The new internet sales tax that seems ready to pass the Senate May 6 is likely to bring operational challenges as well as burdensome tax collecting responsibilities to CFOs and their staffs at small and medium size retailers.
That’s because the bill, called the Marketplace Fairness Act, requires the collection of online sales tax from retailers that make more than $1 million in total “remote” – Internet, mail order or telephone – sales. The low threshold would mean many small online retailers without sophisticated operations or systems would have to comply.
“By having it apply to companies with $1 million in remote sales revenue, it’s going to be a difficult burden on a lot of small companies,” says Brian Pedersen, a managing director with tax advisory firm Alvarez & Marsal Taxand.
From an operational standpoint, retailers will have to get their information technology systems ready to prepare sales and use tax returns and file them with [many more] jurisdictions, says Pedersen. “There’s quite a lot of back-office preparation that will be required if this is enacted. Most jurisdictions require monthly filings of sales and use tax returns.”
Tax changes at the transactional level are some of the hardest that CFOs and their staffs have to deal with, says Jeff Saviano, Americas director of indirect, state and local tax at Ernst & Young. He says it’s very important that the tax has a $1 million remote revenue exemption for the smallest companies.
Under the Act, the remote sale would apply to where the goods are delivered. As it stands, the Act would be less of a burden on a large traditional retailer that does only a portion of its sales remotely, but more challenging for a small firm that does the bulk of its sales online or by telephone.
“Right now if the online retailer does not have a physical presence in a state — that means property, inventory, warehouse or people — the seller does not have to collect the tax,” he says. But under the Marketplace Fairness Act, a relatively small retailer with $1 million to $5 million in sales would have to not only collect the tax in the 30 or 40 states it may sell in, says Pedersen, but also figure out which city, state and municipal tax rates to use. “That’s why it can mushroom very quickly.”
Indeed, part of the difficulty in collecting sales tax lies with the way the U.S. tax jurisdictions are set up. Currently, there are about 9,600 different tax jurisdictions in the United States, according to the Tax Foundation, a Washington, D.C.-based think-tank. In addition, the jurisdictions vary by what products are considered taxable. “Even the biggest companies we work with have difficulties with all of the jurisdictions,” explains Pedersen.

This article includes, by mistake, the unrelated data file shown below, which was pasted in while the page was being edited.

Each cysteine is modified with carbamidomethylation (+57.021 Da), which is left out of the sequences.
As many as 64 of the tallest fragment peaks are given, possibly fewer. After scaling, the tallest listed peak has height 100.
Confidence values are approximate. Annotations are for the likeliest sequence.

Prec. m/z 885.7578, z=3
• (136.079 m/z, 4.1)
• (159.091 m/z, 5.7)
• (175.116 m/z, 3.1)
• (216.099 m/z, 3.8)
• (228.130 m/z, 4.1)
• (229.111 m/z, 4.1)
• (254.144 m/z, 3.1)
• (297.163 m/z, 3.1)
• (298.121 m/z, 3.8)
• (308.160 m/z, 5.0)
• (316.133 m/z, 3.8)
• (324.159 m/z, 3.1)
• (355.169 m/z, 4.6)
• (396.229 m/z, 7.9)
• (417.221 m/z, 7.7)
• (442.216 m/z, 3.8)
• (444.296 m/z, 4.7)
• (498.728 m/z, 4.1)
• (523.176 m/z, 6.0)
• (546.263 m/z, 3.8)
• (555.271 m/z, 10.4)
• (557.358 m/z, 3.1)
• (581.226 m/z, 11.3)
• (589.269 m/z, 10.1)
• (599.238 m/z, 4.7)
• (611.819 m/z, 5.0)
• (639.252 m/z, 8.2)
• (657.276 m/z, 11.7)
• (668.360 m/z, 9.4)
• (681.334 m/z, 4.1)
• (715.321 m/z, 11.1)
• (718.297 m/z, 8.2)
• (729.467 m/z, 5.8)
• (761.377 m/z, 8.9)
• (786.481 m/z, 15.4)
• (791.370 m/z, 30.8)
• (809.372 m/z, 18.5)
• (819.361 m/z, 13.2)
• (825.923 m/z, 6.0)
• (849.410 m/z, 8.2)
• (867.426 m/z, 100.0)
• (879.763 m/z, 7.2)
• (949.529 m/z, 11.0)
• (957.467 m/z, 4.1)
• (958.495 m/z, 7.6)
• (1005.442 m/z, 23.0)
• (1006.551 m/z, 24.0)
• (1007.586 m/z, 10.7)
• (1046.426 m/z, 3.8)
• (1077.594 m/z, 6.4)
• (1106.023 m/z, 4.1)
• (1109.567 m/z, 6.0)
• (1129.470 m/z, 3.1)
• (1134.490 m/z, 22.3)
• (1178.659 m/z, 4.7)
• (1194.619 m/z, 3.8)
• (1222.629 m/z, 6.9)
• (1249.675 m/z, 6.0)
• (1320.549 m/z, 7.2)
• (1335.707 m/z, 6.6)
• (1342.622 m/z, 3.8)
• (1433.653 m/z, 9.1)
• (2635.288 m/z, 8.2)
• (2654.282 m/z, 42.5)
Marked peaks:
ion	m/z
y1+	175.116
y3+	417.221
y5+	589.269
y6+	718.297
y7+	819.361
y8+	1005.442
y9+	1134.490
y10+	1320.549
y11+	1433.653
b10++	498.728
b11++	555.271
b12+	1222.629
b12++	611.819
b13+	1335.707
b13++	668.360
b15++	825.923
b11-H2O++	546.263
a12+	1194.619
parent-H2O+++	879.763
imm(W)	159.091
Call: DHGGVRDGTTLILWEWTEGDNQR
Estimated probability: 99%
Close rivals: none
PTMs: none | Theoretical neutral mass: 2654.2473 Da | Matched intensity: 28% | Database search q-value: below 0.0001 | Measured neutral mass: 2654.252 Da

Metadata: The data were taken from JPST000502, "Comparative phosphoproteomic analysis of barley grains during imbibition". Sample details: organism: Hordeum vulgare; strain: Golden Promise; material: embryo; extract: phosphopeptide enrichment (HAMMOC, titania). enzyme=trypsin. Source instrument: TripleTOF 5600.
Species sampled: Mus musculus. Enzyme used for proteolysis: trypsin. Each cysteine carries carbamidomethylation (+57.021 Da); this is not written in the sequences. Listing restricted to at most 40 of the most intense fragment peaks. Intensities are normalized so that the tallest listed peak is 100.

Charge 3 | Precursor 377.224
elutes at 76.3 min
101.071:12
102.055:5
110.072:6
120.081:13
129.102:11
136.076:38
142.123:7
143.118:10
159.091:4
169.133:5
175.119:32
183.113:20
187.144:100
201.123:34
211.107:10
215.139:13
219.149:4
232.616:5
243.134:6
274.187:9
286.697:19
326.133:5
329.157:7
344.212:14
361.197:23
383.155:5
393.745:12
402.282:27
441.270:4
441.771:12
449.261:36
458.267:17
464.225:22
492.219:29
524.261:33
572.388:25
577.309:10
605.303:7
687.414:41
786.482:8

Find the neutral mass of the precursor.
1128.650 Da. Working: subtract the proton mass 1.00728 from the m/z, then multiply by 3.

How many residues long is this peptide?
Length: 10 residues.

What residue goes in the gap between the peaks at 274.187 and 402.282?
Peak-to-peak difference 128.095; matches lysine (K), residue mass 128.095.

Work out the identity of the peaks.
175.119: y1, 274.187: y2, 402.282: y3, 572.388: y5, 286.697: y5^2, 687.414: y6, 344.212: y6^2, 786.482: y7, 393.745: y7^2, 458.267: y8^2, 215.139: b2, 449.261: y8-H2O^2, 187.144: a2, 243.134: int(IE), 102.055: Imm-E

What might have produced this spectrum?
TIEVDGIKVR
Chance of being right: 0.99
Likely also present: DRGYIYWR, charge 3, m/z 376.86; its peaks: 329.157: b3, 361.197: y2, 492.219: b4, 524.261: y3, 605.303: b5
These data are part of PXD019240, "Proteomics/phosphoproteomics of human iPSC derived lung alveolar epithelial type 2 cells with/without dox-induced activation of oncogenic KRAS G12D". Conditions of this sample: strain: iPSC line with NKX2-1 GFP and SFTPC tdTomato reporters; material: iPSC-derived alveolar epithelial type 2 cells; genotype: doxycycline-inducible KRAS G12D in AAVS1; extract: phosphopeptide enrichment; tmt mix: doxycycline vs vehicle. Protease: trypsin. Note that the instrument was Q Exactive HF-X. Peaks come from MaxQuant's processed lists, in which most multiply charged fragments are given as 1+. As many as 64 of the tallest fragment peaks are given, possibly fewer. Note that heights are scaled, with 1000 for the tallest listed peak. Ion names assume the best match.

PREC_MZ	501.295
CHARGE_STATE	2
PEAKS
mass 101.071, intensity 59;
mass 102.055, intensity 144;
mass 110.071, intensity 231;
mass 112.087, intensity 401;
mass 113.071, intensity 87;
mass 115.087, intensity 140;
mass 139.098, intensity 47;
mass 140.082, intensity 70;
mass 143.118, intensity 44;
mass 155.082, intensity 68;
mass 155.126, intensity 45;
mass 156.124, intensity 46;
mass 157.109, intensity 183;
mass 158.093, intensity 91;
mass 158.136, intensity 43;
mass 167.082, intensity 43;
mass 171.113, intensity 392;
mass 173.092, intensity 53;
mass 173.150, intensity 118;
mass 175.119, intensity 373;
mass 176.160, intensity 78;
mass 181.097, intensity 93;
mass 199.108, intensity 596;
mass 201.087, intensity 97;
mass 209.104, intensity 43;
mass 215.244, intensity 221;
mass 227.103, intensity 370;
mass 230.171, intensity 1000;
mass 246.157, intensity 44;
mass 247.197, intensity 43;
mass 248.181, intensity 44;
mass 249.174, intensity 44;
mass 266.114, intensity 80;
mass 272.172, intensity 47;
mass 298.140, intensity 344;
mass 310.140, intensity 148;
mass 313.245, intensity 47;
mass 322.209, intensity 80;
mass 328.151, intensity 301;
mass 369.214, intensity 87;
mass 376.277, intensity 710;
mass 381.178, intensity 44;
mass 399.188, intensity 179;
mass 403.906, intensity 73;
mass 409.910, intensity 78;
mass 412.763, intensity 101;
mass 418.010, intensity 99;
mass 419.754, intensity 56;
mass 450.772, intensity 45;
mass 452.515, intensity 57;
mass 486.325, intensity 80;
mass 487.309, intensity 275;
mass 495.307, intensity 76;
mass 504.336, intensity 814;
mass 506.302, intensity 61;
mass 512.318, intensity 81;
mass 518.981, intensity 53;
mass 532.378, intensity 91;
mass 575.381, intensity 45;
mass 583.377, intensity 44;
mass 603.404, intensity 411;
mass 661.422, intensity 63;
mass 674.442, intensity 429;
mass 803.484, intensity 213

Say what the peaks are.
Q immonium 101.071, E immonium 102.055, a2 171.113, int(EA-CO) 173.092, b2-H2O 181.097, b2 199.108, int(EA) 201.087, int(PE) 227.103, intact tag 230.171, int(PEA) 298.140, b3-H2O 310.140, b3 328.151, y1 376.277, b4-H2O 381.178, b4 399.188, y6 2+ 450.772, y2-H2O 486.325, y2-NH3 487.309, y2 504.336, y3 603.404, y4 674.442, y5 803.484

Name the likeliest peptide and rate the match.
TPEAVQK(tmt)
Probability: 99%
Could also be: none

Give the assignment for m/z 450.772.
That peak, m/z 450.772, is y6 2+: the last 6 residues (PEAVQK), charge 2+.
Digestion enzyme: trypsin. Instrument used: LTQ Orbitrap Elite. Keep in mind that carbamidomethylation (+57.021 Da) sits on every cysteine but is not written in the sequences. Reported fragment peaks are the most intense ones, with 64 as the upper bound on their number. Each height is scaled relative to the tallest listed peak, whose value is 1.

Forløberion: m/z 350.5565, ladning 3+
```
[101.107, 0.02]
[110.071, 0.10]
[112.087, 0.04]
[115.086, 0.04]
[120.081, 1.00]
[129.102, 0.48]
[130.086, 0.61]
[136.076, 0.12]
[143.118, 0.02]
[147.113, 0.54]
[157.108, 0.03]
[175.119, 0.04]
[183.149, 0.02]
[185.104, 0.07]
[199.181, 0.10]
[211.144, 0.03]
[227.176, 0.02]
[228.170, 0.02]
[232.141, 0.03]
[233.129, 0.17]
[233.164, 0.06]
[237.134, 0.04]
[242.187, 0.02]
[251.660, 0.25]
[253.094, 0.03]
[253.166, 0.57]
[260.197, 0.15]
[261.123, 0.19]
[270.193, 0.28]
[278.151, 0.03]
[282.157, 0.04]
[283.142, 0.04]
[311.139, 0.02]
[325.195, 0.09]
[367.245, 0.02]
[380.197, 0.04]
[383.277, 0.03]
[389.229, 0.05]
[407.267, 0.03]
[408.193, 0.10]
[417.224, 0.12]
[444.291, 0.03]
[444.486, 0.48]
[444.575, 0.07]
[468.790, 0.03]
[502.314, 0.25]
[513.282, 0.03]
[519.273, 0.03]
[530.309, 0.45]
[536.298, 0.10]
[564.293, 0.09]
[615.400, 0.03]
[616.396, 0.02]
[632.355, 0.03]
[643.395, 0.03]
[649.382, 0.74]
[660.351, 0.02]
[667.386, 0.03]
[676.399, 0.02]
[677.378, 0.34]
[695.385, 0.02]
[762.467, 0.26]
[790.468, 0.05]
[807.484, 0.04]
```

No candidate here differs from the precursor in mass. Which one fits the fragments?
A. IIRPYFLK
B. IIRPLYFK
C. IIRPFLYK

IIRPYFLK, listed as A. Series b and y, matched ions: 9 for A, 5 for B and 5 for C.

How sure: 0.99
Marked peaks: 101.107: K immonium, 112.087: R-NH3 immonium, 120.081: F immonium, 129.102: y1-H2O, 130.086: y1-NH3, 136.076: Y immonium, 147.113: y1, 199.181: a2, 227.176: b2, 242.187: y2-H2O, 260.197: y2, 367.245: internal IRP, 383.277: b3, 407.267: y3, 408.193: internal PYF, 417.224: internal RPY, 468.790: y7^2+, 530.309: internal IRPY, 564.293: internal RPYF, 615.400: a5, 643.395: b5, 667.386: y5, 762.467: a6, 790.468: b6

The new bill attempts to alleviate some of that complexity. On a state level, the Act would specify the products and services that would be subject to sales taxes. And, among other requirements, it would provide a single entity within a state that would be responsible for all state and local sales and use tax administration.
But, if enacted, the Act would not give every jurisdiction the right to require collection and remittance immediately. As Don Roveto, a managing director with Alvarez & Marsal Taxand, explains, a given state would have to have previously adopted or agree to adopt the Streamlined Sales and Use Agreement (SSUTA), a multistate agreement that was first released in 2002 and amended in May 2012, or meet other mandates called for in the bill. (The SSUTA provides uniform tax procedures to simplify the administration of tax collection.)
Supporters of the bill say it’s only fair that online retailers have to collect taxes like retailers that sell their products in physical store fronts. Online retailers have been exempt from collecting taxes dating back to a 1992 Supreme Court decision (Quill v. North Dakota).
After what is expected to be an easy Senate approval on May 6, the Marketplace Fairness Act would still have to be voted on by the House of Representatives, which could be a harder sell.
A key sticking point in further legislative discussions could be the $1 million threshold for determining which retailers have to comply. As Roveto notes, the threshold could still be increased but it likely would not be lowered below the current $1 million level. “There have been companies that have proposed having a $10 million threshold based on what they are defining as small business. If anything, the direction would be up, not down.”
Ultimately, Congress will have the last word. “It is Congress’ right to regulate interstate commerce and Congress has the authority to pass legislation in this area,” says Pedersen.
It is not the first time taxing internet sales has been proposed in Congress. Prior bills with the same concept have varied in scope and in name, but for the most part, attempted to bring the same results — to level the playing field between “brick and mortar” retail shops and big online retailers.
If this bill does finally get passed and signed, some corporate executives just might feel relieved. A survey of 420 tax directors by Ernst & Young this week showed that 44% of them ranked the uncertainty caused by legislative gridlock and the temporary nature of many tax codes as their top concern for 2013.